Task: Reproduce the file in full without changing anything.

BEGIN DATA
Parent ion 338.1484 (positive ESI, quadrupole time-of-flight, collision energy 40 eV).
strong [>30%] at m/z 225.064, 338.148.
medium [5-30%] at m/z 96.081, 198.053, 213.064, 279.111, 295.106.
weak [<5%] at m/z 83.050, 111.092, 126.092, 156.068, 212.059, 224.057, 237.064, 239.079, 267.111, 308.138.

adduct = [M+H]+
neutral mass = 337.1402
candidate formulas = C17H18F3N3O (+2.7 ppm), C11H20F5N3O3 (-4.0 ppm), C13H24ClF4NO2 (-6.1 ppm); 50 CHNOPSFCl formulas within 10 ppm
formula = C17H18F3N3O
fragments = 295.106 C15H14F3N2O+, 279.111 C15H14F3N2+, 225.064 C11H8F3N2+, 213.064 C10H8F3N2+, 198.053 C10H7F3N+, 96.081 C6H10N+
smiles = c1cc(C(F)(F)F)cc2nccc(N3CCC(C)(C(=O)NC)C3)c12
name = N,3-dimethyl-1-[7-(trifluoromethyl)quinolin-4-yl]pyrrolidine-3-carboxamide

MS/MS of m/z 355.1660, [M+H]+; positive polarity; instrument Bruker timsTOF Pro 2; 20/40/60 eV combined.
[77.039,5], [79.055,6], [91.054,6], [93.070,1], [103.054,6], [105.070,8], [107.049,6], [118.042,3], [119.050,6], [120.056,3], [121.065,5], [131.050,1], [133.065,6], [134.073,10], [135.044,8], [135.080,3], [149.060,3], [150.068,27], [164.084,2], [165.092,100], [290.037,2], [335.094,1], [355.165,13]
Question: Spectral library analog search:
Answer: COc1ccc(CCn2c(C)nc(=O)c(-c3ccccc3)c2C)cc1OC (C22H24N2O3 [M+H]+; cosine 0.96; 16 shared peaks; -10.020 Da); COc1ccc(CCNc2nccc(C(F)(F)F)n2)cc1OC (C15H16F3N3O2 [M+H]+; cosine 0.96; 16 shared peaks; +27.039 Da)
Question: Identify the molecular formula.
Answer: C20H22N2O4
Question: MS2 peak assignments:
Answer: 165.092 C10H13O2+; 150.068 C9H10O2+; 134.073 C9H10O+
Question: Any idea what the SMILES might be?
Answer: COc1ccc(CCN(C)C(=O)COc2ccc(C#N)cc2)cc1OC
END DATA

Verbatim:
Parent ion 338.1484 (positive ESI, quadrupole time-of-flight, collision energy 40 eV).
strong [>30%] at m/z 225.064, 338.148.
medium [5-30%] at m/z 96.081, 198.053, 213.064, 279.111, 295.106.
weak [<5%] at m/z 83.050, 111.092, 126.092, 156.068, 212.059, 224.057, 237.064, 239.079, 267.111, 308.138.

adduct = [M+H]+
neutral mass = 337.1402
candidate formulas = C17H18F3N3O (+2.7 ppm), C11H20F5N3O3 (-4.0 ppm), C13H24ClF4NO2 (-6.1 ppm); 50 CHNOPSFCl formulas within 10 ppm
formula = C17H18F3N3O
fragments = 295.106 C15H14F3N2O+, 279.111 C15H14F3N2+, 225.064 C11H8F3N2+, 213.064 C10H8F3N2+, 198.053 C10H7F3N+, 96.081 C6H10N+
smiles = c1cc(C(F)(F)F)cc2nccc(N3CCC(C)(C(=O)NC)C3)c12
name = N,3-dimethyl-1-[7-(trifluoromethyl)quinolin-4-yl]pyrrolidine-3-carboxamide

MS/MS of m/z 355.1660, [M+H]+; positive polarity; instrument Bruker timsTOF Pro 2; 20/40/60 eV combined.
[77.039,5], [79.055,6], [91.054,6], [93.070,1], [103.054,6], [105.070,8], [107.049,6], [118.042,3], [119.050,6], [120.056,3], [121.065,5], [131.050,1], [133.065,6], [134.073,10], [135.044,8], [135.080,3], [149.060,3], [150.068,27], [164.084,2], [165.092,100], [290.037,2], [335.094,1], [355.165,13]
Question: Spectral library analog search:
Answer: COc1ccc(CCn2c(C)nc(=O)c(-c3ccccc3)c2C)cc1OC (C22H24N2O3 [M+H]+; cosine 0.96; 16 shared peaks; -10.020 Da); COc1ccc(CCNc2nccc(C(F)(F)F)n2)cc1OC (C15H16F3N3O2 [M+H]+; cosine 0.96; 16 shared peaks; +27.039 Da)
Question: Identify the molecular formula.
Answer: C20H22N2O4
Question: MS2 peak assignments:
Answer: 165.092 C10H13O2+; 150.068 C9H10O2+; 134.073 C9H10O+
Question: Any idea what the SMILES might be?
Answer: COc1ccc(CCN(C)C(=O)COc2ccc(C#N)cc2)cc1OC